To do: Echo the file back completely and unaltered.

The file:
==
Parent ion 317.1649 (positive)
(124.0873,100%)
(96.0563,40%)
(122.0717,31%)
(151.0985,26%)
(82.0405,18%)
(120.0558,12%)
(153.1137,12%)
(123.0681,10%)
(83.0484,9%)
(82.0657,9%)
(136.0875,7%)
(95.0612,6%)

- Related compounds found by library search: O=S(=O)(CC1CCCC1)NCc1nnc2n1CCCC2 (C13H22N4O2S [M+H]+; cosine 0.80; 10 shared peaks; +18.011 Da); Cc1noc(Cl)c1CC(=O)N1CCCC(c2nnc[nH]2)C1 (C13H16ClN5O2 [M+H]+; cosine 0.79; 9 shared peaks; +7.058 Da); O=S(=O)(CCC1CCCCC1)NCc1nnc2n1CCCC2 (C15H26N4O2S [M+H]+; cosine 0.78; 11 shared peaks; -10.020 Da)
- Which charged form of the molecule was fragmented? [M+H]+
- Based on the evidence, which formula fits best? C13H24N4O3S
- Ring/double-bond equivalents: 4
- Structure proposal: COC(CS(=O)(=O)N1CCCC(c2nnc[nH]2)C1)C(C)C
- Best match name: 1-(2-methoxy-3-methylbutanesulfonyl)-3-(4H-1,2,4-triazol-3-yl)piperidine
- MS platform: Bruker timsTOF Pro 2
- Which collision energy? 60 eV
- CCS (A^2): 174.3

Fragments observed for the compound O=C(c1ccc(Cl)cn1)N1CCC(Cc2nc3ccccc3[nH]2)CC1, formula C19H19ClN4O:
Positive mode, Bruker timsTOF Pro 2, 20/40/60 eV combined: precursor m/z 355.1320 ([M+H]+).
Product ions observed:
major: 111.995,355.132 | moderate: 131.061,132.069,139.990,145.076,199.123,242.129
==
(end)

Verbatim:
Parent ion 317.1649 (positive)
(124.0873,100%)
(96.0563,40%)
(122.0717,31%)
(151.0985,26%)
(82.0405,18%)
(120.0558,12%)
(153.1137,12%)
(123.0681,10%)
(83.0484,9%)
(82.0657,9%)
(136.0875,7%)
(95.0612,6%)

- Related compounds found by library search: O=S(=O)(CC1CCCC1)NCc1nnc2n1CCCC2 (C13H22N4O2S [M+H]+; cosine 0.80; 10 shared peaks; +18.011 Da); Cc1noc(Cl)c1CC(=O)N1CCCC(c2nnc[nH]2)C1 (C13H16ClN5O2 [M+H]+; cosine 0.79; 9 shared peaks; +7.058 Da); O=S(=O)(CCC1CCCCC1)NCc1nnc2n1CCCC2 (C15H26N4O2S [M+H]+; cosine 0.78; 11 shared peaks; -10.020 Da)
- Which charged form of the molecule was fragmented? [M+H]+
- Based on the evidence, which formula fits best? C13H24N4O3S
- Ring/double-bond equivalents: 4
- Structure proposal: COC(CS(=O)(=O)N1CCCC(c2nnc[nH]2)C1)C(C)C
- Best match name: 1-(2-methoxy-3-methylbutanesulfonyl)-3-(4H-1,2,4-triazol-3-yl)piperidine
- MS platform: Bruker timsTOF Pro 2
- Which collision energy? 60 eV
- CCS (A^2): 174.3

Fragments observed for the compound O=C(c1ccc(Cl)cn1)N1CCC(Cc2nc3ccccc3[nH]2)CC1, formula C19H19ClN4O:
Positive mode, Bruker timsTOF Pro 2, 20/40/60 eV combined: precursor m/z 355.1320 ([M+H]+).
Product ions observed:
major: 111.995,355.132 | moderate: 131.061,132.069,139.990,145.076,199.123,242.129